The new Paper Mario ("and the Origami King") is their best one in a while, building on the momentum of the perfectly-fine Wii U game Color Splash. The writing in this series continues to be funny, and I'm glad I saw this one through. The boss puzzle battles are definitely a highlight when it comes to the combat, which I didn't really like in general, but I appreciate that they've continued experimenting and that they've largely done away with the resource-gathering aspect of combat (you do have to buy supplies, but it's pretty easy to stockpile enough and there's easy warping back to the main shop to refill when you need to).
Wide Ocean, Big Jacket tells a really lovely story and does it with style. I really enjoyed this short narrative game. You can play the whole thing in one sitting and I highly recommend it.
Jackbox 7 is the strongest pack of Jackbox games to come out in a while. It starts with a new version of Quiplash that finally replaces the final round with something bearable, includes three other pretty decent games, but also has one huge standout game-- Blather Round, which is a really cool mix of trivia and party game that feels really fun. The biggest downside is the 6-player limit (though I get why they did this… the rounds would be extremely long with 8), but otherwise it's a near-perfect game and I would love to see this one in particular get broken out with a whole bunch more prompts so I can continue playing this one for a long time.
The full list of other games I finished this year, most of which were with my Saturday night Discord crew: Diaries of a Spaceport Janitor, Later Alligator, Neo Cab (a re-play with my friends on Discord, which was fun) Hypnospace Outlaw, Superliminal, A Golden Wake, the Gardens Between, Frog Detective (1 & 2), Full Throttle Remastered, The YAWHG, and Golf Story.
I've fallen back down the X-Men comic book rabbit hole with the release of House of X/Powers of X, a pair of intertwined miniseries that, over the course of thousands of years of history and alternate-history, moves the comics forward into a new era with pretty staggering changes to... everything. I've been keeping up with the resulting story via the Dawn of X trade paperbacks, which handily keep everything in chronological order and come out just frequently enough for me to keep remembering what happened last.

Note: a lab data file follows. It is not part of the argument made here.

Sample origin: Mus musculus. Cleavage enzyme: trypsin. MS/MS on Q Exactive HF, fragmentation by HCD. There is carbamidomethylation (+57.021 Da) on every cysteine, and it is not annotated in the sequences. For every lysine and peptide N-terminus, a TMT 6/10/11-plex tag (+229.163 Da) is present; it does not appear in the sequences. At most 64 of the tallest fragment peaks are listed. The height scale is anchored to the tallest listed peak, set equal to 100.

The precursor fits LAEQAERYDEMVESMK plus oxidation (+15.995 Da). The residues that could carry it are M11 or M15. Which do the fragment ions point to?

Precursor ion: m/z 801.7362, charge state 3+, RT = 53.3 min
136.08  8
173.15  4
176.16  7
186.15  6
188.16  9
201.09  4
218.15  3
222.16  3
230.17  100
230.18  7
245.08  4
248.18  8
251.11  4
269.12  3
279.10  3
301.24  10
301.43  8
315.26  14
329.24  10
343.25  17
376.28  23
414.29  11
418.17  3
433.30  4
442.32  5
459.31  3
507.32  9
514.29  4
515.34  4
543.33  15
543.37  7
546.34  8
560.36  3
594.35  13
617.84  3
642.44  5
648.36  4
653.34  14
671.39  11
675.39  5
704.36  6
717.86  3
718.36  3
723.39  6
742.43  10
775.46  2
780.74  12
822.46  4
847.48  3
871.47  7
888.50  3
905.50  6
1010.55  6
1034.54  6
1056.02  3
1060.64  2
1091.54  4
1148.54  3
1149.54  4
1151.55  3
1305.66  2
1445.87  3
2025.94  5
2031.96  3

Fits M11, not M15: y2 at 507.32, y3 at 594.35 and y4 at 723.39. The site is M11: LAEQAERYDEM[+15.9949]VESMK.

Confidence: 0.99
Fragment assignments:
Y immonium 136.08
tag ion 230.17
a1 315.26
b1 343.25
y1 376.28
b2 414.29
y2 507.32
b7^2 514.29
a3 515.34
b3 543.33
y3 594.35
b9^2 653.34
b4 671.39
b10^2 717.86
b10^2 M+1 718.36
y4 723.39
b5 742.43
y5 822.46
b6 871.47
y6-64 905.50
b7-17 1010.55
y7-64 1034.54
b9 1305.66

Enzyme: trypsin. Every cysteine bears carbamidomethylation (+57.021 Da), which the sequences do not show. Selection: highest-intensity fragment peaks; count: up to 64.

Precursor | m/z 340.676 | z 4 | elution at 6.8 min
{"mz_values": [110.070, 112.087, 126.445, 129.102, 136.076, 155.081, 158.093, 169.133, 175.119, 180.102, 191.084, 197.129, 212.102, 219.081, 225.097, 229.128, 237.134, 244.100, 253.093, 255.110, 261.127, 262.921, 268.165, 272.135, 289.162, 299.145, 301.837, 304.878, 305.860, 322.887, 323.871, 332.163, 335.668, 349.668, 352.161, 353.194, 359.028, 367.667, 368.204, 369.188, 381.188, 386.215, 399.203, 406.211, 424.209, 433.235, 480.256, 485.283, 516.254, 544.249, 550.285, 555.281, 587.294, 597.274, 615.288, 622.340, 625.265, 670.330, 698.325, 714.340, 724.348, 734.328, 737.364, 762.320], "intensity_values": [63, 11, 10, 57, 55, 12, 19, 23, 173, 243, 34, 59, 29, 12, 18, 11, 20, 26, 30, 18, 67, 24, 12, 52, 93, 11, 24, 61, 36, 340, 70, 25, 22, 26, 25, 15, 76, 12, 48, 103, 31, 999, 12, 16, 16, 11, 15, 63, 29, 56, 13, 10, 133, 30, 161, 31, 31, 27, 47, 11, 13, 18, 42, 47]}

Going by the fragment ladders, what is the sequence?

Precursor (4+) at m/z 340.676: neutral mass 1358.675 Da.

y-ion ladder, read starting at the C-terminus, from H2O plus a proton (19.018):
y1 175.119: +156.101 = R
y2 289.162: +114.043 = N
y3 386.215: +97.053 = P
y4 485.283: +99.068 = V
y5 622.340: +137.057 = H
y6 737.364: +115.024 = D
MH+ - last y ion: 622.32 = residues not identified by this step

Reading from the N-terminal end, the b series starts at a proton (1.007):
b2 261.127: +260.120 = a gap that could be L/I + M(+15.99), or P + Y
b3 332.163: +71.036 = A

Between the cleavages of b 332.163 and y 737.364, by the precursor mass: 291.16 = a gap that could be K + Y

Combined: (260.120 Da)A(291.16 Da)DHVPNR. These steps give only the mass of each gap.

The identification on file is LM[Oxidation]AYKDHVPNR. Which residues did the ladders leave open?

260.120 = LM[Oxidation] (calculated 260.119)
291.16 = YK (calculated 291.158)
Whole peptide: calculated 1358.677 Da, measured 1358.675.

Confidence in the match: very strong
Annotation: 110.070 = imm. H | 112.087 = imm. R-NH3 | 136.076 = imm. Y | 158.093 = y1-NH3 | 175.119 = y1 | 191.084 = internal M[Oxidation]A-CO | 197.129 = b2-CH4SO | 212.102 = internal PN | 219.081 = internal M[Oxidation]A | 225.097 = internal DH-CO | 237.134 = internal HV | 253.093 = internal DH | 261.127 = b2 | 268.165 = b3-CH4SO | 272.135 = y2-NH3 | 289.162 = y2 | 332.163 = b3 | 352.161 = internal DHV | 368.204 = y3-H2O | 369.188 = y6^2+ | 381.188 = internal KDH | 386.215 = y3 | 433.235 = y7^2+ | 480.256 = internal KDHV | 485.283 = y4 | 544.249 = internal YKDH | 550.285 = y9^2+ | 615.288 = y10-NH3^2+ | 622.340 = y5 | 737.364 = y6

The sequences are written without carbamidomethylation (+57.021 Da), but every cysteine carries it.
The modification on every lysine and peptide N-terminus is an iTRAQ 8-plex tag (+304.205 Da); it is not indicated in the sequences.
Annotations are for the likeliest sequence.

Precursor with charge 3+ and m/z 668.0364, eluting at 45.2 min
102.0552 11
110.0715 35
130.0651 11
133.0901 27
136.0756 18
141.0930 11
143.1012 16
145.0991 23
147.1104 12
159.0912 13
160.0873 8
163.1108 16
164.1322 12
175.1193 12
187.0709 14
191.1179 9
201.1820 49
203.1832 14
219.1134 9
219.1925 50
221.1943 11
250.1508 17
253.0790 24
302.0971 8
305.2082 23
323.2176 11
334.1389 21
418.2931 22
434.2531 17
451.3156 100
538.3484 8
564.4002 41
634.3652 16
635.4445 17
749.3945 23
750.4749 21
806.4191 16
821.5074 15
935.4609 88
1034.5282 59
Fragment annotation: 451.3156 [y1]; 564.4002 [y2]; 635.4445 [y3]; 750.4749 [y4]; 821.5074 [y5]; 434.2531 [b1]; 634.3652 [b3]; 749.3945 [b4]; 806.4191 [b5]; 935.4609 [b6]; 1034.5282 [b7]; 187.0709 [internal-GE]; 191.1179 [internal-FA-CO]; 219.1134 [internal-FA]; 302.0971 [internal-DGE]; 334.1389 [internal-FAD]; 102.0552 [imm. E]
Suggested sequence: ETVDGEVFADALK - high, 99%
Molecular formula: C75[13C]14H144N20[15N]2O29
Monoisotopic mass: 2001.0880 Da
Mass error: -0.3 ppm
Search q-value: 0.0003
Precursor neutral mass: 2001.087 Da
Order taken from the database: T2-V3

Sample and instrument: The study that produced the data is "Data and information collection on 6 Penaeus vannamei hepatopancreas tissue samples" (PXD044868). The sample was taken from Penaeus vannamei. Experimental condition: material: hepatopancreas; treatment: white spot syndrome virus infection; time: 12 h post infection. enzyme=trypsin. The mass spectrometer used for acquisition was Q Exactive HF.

Lurking is the best nonfiction book about the internet I've read in ages; an empathetic, indepth read of the development of our online communication, exploring identity, privacy, intimacy, and how capitalism screwed it all up over the last ~20 years.
The 7½ Deaths of Evelyn Hardcastle was the book that broke my COVID-19 summer "I can't bring myself to read anything" mood; its mysteries had me wanting to get back to my e-reader and find more clues to unravel its central mystery. It's a murder mystery with a Groundhog Day-style twist, which I found amusing having read this just shortly before watching Palm Springs, which also starts off with a similar premise but turns it on its head quite nicely.
Witchlight was a nice break from the more complicated, weighty X-Men comics I'd been reading all year. It's a shoujo-style adventure about a witch looking for her family and the companionship she finds along the way. I loved the art in this book.
Tuesday Mooney Talks to Ghosts is the Westing Game tribute that a lot of people have been waiting for. I saw it described online as "Ready Player One but for Boston" and that's... pretty accurate, but only based on an assumption that Ready Player One is a good book (opinions on that one vary pretty wildly). If you like treasure hunts and self-deprecating Gen Xers and people wildly breaching their profession's code of ethics, this book is for you.
I read two Boss Fight books this year: Majora's Mask, which was a pretty decent history of the game and digs nicely into the fandom, unpacking various fan theories about the symbolism in the plot and so forth. Even better, though, was NBA Jam, which was a really great narrative history of the development of the game from its predecessors to its development to its release and sequels/spinoffs/etc. I learned a lot from this one about the history of a pretty major company in the gaming industry's past.
While the vaccine is rolling out pretty steadily to folks here in the US as of when I'm writing this in January, we haven't been given any real indication of when it will be available to the general public. I'm trying to stay patient and reasonable about that—I have been working from home full-time for 6½ years, and my trips outside basically consist of a grocery store run every 2 weeks, a pick-up at the comic book shop every ~4-6 weeks, and low-contact food takeout 4-5 times a month. So I anticipate a lot more media in 2021 as well. Right now I'm working on a playthrough of Ikenfell on the Switch and am really enjoying that. Maybe I'll try to write about this stuff as I finish it rather than doing a post that takes me three days to write at the end of the year!